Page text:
[Michael Bastian doesn't use doors. He breaks through windows.]
"Saville Row skinhead" was the descriptor being thrown around before Michael Bastian's F/W 2010 collection hit the runway so you can imagine my anticipation as I eagerly awaited, and people watched with Jeremy, for the show to begin. I wasn't sure what to expect from Michael this time around, but knew that things seemed to be headed in a much edgier direction for the American sportswear master. When the post-punk tunes started to fill Exit Art I knew that things were about to get real.
The tone of the show was set early when the first few looks that hit the runway were clad with nods to punk sensibility. Doc Martens boots, skinny low hanging suspenders, plaids and studded belts were mixed into a much more raw Americana then what we are used to seeing from Michael. It was a statement and a damn bold one at that.
With the overall tone set the collection progressed to include everything Michael does so well, but with a much greater emphasis on the more rough and tumble aesthetic that is often associated with punk culture. Even dinner party ready outfits were set off with safety pins, boots and various other badass take no prisoners styling. As it was explained to me by Antonio, a key member of the MB braintrust, Michael was envisioning a guy who may have grown up as a rebel or punk, but now in his older years works as a banker or lawyer. While his style had evolved and refined over time he still has this edge that separates him from his peers. My favorite looks, and the entire collection for that matter, combined Michael's well established penchants for refinement, fine-tailoring and layering, but with an new found razor sharp tension.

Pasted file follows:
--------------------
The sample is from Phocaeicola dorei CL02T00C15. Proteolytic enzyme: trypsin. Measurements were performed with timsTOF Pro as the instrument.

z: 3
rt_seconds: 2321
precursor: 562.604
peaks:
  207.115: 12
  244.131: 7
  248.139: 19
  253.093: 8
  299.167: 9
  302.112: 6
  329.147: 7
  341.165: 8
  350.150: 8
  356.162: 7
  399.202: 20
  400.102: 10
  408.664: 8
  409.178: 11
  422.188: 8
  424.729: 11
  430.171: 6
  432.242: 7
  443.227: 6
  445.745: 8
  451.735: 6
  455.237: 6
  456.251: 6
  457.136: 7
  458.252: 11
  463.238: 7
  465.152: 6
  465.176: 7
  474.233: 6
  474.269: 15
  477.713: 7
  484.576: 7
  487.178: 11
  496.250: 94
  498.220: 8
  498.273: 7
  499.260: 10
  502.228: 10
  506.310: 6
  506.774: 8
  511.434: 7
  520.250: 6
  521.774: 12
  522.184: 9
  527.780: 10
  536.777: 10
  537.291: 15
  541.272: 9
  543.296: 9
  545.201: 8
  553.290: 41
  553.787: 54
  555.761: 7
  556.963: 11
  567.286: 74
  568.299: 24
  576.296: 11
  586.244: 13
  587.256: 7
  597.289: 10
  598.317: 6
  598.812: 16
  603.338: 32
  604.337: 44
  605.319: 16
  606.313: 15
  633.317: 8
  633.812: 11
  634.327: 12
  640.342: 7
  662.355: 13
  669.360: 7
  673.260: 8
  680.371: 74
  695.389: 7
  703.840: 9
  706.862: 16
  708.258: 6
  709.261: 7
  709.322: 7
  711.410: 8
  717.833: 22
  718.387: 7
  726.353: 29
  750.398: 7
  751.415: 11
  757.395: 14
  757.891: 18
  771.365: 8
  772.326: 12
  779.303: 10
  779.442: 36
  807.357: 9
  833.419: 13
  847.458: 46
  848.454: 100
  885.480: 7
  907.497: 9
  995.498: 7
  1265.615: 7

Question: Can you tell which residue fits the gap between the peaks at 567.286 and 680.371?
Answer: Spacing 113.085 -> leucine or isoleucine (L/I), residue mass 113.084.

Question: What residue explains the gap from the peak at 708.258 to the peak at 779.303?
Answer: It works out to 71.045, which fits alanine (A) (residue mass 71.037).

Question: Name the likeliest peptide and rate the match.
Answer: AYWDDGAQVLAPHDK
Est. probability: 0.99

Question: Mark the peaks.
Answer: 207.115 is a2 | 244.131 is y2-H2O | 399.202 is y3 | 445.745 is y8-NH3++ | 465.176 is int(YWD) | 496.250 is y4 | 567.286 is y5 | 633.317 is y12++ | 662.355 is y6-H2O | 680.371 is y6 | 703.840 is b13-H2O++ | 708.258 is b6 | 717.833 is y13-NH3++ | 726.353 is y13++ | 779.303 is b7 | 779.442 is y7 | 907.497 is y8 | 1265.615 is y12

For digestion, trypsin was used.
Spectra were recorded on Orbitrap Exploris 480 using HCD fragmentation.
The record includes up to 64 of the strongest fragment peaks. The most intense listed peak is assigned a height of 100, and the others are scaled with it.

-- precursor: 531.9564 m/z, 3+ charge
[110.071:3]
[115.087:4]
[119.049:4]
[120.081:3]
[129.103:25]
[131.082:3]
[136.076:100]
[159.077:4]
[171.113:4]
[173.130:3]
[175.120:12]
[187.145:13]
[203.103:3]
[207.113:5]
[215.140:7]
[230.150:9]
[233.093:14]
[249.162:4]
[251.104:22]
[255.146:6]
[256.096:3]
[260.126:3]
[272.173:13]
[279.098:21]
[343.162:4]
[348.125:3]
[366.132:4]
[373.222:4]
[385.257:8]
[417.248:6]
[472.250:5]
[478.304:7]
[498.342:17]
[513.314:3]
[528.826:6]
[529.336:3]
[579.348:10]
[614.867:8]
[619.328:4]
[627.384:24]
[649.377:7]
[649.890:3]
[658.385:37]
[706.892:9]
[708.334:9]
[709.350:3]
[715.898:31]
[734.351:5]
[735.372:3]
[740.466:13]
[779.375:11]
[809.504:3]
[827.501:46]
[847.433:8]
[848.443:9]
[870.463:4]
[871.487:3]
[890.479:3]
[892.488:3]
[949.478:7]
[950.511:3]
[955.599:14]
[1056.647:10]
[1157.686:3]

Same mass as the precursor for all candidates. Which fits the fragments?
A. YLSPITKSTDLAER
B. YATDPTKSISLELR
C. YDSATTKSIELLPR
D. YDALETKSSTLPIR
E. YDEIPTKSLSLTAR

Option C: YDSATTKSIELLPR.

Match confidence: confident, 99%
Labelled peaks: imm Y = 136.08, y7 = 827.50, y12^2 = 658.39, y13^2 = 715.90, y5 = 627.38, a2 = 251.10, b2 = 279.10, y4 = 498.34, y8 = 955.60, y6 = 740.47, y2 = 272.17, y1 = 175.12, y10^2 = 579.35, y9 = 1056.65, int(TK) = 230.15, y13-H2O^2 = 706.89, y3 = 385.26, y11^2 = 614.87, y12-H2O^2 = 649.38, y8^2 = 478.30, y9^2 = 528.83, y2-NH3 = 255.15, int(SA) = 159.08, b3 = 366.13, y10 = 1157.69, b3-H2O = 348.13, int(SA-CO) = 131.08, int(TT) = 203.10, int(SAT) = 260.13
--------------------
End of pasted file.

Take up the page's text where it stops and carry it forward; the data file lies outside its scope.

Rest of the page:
With its sleeves rolled up, knit tie double-four-in-hand knotted and pinned to its shirt, and tailored slacks stuffed into its boots, Michael Bastian's F/W 2010 collection defiantly stomped down the runway. This was not the typical American sportswear we have come to expect from Michael as a strong theme of British rake and grit ran throughout. Anyone who has followed MB's design career may have noticed how his past two collections (F/W 2009 and S/S 2010 being the others) have hinted towards a steady and methodical evolution. With classic American sportswear as his foundation Michael has begun to inject serious personality into his collections. Anyone trying to claim he is merely a more luxurious Ralph Lauren needs to check their pulse and their supposed insight. What gets me most excited about what Michael is doing is the fact that he is only beginning to show the true game changing he is capable of.
Circling back to my thoughts to his A/W 2010 collection for Gant the relationship between the two lines and their respective purpose is becoming quite clear. Michael's greatest asset is his uncanny understanding of classic American garments. While this understanding is, in itself, both impressive and noteworthy it is no reason to stifle the creativity that comes with exploring other genres or styles. While Michael's collections will probably always include nods to American sportswear, he appears poised to evolve thanks to his collection with Gant. Gant by Michael Bastian seems to serve, among other things, a safe place to design what made him an icon in the first place. With a sure collection to house that aesthetic he can explore various other forms and functions with his namesake line, much like what he did this F/W with raw, punk sensibilities. With a dividing line firmly in place between his two lines MB seems ready and willing to test the limits of "The Michael Bastian Guy". From where I stood on Sunday night it truly seemed as if Michael Bastian had no discernible limit to what he could ever hope to achieve.
[John Malkovich, a designer in his own right, was definitely digging it.]